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Analysis
BRICS take steps to downsize dollar

BRICS take steps to downsize dollar

by David Marsh

Mon 18 Apr 2011

BOAO, China — China and four other leading high-growth economies have taken landmark steps toward lowering the importance of the dollar in international financial transactions — part of a seminal shift in the move towards a multicurrency reserve and trading system.

This was one of the conclusions of a summit meeting of the so-called BRICS economies (Brazil, Russia, India, China and South Africa) in the resort town of Sanya in southern China last week.

Leave aside the whimsical acronyms. The addition of South Africa to the former BRICS format seems to have galvanised the grouping. The five countries agreed to expand use of their own currencies in trade with each other — an important step toward putting the dollar into a new downsized place. One key influence is the annual expansion of China’s trade volume with other core countries by 40% in 2010 — and the buoyancy looks set to continue. The BRICS state development banks, including the China Development Bank, agreed to use their own currencies instead of the dollar in issuing credit or grants to each other — and they will also phase out the dollar in overall settlements and lending among each other.

Chinese officials at the annual Boao Forum at the end of last week voiced cautious optimism about the possibilities for far-reaching international monetary reform proposals taking a step forward when the G-20 meet in Cannes in November at the behest of French President Nicolas Sarkozy. Chief among these is for enhancing the special drawing right of the International Monetary Fund through the inclusion of emerging market currencies.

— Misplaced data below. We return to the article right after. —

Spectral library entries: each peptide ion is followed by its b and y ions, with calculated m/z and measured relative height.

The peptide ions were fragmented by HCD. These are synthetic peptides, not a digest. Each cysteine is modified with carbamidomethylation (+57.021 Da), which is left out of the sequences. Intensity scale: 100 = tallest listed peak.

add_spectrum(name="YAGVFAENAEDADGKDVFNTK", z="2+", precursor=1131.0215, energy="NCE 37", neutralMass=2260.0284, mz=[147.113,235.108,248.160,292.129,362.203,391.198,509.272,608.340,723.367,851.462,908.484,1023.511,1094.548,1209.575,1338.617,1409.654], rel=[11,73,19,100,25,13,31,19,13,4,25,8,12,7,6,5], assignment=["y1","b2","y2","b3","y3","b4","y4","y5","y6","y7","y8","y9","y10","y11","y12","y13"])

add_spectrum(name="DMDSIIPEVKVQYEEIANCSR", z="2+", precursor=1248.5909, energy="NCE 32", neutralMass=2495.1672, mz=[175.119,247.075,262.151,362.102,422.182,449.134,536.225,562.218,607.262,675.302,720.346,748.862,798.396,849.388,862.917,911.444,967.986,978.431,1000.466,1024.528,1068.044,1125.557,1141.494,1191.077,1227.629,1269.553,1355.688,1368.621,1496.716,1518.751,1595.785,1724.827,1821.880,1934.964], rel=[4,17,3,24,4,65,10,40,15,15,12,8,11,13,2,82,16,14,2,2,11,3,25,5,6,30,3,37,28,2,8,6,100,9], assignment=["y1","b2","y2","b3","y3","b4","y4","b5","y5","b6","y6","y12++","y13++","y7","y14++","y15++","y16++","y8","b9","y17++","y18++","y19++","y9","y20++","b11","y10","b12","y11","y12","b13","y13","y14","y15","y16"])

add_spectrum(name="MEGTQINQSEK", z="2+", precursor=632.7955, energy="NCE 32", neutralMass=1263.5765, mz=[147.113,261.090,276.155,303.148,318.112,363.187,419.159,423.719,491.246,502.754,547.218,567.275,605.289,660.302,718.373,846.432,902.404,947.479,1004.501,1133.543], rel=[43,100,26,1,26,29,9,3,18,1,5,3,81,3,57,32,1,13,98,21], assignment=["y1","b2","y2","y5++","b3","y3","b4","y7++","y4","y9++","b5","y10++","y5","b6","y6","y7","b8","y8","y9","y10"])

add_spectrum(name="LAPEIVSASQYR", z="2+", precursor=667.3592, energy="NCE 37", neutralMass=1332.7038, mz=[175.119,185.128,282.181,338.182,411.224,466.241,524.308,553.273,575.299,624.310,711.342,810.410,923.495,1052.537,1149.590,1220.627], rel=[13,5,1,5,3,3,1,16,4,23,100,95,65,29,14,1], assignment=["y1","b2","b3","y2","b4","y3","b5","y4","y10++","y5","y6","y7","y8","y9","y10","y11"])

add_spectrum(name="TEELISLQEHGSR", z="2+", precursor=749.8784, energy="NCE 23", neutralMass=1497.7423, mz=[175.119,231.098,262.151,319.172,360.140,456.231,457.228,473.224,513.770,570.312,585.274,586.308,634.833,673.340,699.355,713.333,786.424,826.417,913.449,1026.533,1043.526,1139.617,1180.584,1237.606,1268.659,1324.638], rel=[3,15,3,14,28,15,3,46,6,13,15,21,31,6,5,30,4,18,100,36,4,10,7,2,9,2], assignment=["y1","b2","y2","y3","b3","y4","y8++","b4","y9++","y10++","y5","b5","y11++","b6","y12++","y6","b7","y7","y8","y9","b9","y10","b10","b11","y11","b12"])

Speaking in Boao, Zhou Xiaochuan, governor of the People’s Bank of China, refused to get carried away by any of this. He gave a cautious welcome to bringing the renminbi into the SDR but admitted it had to be part of a planned move to full convertibility of the Chinese currency as well a shift to a flexible exchange rate.

Fresh signs of a disturbing lack of equilibrium in the Chinese economy, above all the latest annual rise in the consumer price index in March to 5.4% — have heightened speculation that China will speed up a rise in the renminbi to lower import prices. Governor Zhou, while not yet wishing to confirm any details, delivered a strong hint that he was prepared for such a course.

If the renminbi were to become a fully fledged reserve currency, of course, it would have to go down as well as up — marking enormous risks along the journey for the renminbi to assume a greater international role. For all of these reasons, Beijing will proceed with utmost caution in relaxing its restrictions for the currency to circulate freely overseas.

The last few days, make no mistake about it, mark an important step along this path — but there is a long way to go still.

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